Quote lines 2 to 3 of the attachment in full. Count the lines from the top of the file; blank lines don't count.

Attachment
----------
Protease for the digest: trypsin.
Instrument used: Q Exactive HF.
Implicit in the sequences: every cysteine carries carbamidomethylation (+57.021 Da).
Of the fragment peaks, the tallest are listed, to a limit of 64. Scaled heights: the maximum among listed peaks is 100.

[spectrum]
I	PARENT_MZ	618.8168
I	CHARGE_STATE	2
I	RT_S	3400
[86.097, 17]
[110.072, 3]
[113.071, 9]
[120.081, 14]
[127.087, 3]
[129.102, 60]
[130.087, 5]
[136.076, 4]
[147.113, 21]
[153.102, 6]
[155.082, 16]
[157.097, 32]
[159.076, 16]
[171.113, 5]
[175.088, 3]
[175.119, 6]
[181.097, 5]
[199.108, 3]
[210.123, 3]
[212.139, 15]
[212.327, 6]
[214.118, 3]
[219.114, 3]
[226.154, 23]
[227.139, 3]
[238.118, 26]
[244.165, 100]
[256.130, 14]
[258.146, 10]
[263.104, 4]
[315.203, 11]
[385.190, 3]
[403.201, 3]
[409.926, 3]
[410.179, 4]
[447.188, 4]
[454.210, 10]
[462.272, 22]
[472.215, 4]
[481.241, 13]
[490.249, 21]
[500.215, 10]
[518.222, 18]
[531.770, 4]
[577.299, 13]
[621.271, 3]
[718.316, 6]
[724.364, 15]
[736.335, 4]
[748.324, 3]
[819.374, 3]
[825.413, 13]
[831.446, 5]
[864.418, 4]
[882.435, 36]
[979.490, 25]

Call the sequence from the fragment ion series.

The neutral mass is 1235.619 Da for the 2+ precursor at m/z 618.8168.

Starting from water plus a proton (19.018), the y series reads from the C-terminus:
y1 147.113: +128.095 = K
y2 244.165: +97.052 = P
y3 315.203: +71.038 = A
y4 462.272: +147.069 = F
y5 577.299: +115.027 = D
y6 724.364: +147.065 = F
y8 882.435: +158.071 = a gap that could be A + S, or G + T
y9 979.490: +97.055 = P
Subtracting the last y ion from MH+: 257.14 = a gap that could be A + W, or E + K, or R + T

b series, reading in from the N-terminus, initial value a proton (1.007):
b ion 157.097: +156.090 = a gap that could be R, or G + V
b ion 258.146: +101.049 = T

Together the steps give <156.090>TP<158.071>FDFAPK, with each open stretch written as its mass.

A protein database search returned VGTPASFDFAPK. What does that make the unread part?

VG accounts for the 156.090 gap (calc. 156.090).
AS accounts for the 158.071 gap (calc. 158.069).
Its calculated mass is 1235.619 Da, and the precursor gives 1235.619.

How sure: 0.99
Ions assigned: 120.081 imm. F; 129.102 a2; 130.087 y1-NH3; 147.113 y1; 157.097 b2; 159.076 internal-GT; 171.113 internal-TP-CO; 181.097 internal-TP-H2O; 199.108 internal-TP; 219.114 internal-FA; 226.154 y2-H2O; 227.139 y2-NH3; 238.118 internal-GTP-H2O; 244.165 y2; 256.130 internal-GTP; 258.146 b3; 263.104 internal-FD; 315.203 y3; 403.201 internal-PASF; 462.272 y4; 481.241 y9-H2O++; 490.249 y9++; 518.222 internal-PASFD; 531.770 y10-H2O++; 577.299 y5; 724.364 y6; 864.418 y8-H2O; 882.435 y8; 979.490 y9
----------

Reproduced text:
Instrument used: Q Exactive HF.
Implicit in the sequences: every cysteine carries carbamidomethylation (+57.021 Da).